Steve Gordon, Attorney/Author

How Compulsory License for Internet Might STILL Help Music Industry Woes
Copyright 2009 Steve Gordon

In 2003 I published an article titled “How Compulsory License for Internet Might Help Music Industry Woes” in Entertainment Law & Finance, a newsletter published by the NY Law Journal. Billboard Magazine re-published the article as an op-ed but gave it a new title: “Licensing Could Solve Internet Piracy.” The first title was a much more accurate description of my argument, and I still believe that a compulsory license is the best solution for saving the major record companies, and is in the best interests of the artists, as well as music fans. In fact the circumstances for supporting a compulsory license are even more compelling now than in 2003.

The beginning of my article noted:

Sales of recorded music in the United States and throughout the world have declined for three consecutive years. Three of the five major record companies are now reportedly for sale.

Since 2003, Time-Warner sold off Warner Music, EMI was sold to a group of private investors, Sony Music and BMG merged and then BMG bailed out of the recording business. Income from recorded music has plunged from a peak of approximately 14.5 billion in the U.S. in 1991 to 8 billion today – a precipitous decline of almost 50% in income even without accounting for inflation. Along the way the major labels discarded thousands of employees and dropped scores of artists. Obviously, the record business is in even in worse shape now than six years ago.

The article continued:

The International Federation of the Phonographic Industry blames the situation on CD burning and unauthorized Internet file sharing.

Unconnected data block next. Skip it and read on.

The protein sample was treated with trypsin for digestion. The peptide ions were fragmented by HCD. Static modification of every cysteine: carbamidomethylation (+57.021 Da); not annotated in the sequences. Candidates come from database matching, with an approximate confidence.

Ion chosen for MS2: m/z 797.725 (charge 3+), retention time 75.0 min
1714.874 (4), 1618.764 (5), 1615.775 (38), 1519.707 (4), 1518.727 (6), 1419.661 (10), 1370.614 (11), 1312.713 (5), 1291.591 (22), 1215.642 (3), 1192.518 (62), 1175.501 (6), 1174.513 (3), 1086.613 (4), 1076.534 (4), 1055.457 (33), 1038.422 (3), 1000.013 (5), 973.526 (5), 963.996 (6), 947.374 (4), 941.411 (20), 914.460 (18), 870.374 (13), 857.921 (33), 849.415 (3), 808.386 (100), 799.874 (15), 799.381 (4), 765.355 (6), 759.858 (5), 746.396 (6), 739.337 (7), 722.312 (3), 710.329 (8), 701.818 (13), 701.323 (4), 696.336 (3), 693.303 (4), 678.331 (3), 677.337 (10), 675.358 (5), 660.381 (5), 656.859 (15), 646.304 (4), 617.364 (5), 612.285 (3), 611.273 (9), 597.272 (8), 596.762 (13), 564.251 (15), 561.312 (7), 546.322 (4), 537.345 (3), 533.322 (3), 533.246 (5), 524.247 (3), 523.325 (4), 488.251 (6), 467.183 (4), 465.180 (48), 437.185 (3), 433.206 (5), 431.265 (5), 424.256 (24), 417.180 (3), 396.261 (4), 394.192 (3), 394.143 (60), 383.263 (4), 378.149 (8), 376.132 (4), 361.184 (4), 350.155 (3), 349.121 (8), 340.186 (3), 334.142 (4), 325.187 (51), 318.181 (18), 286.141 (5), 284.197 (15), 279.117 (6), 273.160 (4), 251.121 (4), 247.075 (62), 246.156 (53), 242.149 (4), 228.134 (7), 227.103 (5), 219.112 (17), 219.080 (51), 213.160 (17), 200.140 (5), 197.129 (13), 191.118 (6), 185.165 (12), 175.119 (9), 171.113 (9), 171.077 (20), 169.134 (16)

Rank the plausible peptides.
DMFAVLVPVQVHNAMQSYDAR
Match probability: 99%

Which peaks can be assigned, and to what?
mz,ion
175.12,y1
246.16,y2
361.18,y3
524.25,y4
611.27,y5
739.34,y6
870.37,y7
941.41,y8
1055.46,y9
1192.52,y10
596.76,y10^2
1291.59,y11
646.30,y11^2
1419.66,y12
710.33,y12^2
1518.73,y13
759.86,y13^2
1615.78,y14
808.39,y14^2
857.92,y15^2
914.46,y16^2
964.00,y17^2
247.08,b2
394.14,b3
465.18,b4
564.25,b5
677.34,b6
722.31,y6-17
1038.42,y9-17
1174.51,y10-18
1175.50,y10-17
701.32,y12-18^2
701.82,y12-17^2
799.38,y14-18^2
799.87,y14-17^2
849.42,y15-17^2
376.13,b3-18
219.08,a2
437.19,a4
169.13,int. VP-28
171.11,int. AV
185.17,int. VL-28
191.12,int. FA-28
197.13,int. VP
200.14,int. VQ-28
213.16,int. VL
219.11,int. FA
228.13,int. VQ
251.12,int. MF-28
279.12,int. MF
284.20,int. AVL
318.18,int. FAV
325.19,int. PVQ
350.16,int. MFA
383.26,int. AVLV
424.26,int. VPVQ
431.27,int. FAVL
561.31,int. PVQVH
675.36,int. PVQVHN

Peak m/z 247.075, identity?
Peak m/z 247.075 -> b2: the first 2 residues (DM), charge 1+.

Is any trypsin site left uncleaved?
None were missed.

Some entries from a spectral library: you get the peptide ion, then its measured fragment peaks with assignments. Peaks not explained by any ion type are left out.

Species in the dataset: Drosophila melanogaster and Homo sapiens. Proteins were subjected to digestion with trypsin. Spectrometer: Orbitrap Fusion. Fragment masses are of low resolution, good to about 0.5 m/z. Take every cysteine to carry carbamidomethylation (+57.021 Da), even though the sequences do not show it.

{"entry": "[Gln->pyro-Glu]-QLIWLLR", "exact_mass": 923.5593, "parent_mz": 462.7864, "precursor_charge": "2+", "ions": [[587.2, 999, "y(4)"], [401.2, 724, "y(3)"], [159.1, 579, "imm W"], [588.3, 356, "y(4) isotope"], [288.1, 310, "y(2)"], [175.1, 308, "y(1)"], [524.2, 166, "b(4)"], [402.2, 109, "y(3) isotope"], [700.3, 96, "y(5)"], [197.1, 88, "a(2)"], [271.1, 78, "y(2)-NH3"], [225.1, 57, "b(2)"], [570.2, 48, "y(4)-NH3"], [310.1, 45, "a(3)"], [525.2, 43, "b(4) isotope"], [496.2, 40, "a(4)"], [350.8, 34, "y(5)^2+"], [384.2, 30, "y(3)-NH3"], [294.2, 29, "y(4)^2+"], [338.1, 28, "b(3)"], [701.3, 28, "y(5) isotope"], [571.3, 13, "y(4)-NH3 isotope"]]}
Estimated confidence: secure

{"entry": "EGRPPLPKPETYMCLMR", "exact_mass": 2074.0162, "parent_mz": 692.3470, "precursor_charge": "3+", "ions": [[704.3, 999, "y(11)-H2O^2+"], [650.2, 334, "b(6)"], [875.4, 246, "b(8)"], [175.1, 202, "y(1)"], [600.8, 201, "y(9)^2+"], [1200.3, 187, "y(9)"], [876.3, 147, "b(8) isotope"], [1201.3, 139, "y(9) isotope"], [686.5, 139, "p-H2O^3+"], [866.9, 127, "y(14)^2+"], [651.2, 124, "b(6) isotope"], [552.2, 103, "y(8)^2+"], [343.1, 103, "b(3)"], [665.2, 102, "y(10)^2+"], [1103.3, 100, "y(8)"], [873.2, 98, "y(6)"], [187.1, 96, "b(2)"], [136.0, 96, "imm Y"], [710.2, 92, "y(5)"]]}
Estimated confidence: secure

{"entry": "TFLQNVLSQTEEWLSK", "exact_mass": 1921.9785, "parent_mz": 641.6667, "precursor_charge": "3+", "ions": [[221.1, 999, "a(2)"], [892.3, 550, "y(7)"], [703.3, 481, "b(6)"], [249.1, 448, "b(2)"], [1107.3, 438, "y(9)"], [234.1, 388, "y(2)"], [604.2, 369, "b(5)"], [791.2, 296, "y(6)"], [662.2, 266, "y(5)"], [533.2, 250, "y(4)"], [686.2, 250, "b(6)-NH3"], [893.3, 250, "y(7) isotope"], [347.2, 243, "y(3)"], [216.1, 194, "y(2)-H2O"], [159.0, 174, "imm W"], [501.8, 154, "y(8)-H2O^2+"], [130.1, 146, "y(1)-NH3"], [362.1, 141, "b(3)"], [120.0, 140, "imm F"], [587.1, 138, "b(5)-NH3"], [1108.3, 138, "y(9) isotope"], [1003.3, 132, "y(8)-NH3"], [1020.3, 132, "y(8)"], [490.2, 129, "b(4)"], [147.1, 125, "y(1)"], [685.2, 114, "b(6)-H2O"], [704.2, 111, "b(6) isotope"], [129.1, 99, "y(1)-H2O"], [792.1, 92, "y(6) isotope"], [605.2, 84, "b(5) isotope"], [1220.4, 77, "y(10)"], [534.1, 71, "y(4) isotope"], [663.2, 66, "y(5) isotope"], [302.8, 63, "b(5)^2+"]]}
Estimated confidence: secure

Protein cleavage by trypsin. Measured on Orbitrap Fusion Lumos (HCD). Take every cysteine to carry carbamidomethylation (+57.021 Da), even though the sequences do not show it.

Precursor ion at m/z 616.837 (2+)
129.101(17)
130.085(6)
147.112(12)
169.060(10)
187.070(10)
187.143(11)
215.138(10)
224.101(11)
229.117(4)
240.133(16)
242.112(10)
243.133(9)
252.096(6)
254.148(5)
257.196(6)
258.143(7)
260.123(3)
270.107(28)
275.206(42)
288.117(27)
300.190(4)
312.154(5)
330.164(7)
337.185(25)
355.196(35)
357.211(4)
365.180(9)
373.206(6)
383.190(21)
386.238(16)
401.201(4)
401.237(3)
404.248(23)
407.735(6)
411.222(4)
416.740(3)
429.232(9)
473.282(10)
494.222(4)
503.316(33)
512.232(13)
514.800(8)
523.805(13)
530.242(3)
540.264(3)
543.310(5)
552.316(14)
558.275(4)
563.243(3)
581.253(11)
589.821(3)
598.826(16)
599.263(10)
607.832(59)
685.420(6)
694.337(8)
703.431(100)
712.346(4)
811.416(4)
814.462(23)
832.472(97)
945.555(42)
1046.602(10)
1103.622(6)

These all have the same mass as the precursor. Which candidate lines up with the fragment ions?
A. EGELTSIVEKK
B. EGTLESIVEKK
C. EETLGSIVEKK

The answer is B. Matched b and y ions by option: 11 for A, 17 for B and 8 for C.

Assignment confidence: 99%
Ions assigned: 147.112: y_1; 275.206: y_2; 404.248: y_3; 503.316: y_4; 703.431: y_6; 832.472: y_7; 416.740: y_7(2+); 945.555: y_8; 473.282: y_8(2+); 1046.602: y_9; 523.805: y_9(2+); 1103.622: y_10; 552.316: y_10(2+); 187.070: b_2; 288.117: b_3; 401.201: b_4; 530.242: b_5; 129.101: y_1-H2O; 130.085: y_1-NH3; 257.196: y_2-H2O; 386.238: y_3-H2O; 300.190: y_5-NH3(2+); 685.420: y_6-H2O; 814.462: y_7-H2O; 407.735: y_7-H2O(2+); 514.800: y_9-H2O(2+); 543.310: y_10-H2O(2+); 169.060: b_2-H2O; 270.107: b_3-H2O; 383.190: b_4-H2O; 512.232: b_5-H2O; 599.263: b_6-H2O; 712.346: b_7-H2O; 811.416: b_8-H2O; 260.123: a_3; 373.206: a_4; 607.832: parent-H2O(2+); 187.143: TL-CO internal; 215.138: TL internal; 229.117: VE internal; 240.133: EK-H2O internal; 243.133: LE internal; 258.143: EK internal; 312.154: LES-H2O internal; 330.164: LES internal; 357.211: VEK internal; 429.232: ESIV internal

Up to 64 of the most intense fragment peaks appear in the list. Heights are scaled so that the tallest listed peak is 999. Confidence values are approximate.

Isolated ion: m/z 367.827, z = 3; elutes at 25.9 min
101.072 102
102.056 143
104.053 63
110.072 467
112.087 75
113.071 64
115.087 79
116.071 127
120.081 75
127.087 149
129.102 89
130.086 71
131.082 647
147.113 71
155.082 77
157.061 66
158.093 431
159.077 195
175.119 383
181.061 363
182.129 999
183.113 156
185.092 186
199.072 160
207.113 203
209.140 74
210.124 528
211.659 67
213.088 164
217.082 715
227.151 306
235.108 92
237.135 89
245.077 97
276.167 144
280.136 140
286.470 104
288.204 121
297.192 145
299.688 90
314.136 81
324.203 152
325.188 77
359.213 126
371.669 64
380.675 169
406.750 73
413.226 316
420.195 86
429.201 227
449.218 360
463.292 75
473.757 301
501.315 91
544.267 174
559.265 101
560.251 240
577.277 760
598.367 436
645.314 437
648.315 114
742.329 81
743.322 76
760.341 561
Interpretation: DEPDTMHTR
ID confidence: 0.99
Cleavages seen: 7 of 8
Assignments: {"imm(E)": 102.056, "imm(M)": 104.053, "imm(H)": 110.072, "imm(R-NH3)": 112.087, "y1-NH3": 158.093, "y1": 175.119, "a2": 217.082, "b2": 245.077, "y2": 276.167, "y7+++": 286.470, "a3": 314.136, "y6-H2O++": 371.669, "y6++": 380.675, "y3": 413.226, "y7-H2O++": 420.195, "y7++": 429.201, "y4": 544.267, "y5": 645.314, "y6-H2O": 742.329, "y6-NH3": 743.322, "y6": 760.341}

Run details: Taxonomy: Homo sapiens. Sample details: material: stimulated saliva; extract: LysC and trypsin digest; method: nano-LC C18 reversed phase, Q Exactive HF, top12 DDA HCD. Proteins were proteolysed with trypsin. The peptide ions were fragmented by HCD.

The IFPI was right, the Internet has hurt the record business. But the Internet, by itself, was not the reason for the decline of the record business. One of the primary causes for the industry’s woes can be traced back to the Digital Millennium Copyright Act of 1998 (DMCA). In negotiations surrounding the passage of the Act, the political influence of the recording industry was dwarfed by the money and political influence of the ISPs. Consequently, the labels were forced to concede a “safe harbor” designed to shelter the ISP’s from any liability for carrying P2P sites on their networks. At the same time, the labels failed to make computer manufacturers apply digital rights management restrictions to their hardware. The major labels’ plan to make the manufacturers of digital devices embed code in their gadgets that would prevent people from downloading unauthorized music, The Secure Digital Music Initiative or “SDMI,” was a complete failure because the electronics business, including the parent company for Sony Music, knew that people would buy more PCs, CD burners, and MP3 players if consumers could play and share free music. In fact “free music” is not free at all. In order to download, copy, transport and share “free music” from bit torrent sites, private networks or Russian websites, you need to BUY computers, MP3 players and PAY for subscriptions to high speed Internet providers. The record companies understood this, but were powerless to stop it because the more powerful electronics and ISP industries refused to cooperate and had the economic and political muscle to stonewall even the major labels. As a result the labels attacked the only targets left, the music fans who used this new technology to listen to and collect recorded music. This strategy did not solve the labels’ problems because it did not significantly impede music sharing on the Web. The technology was just too powerful and the electronics and ISP industries made it too easy to share music. The labels themselves recognized this when they announced they would stop their lawsuits against music fans last year.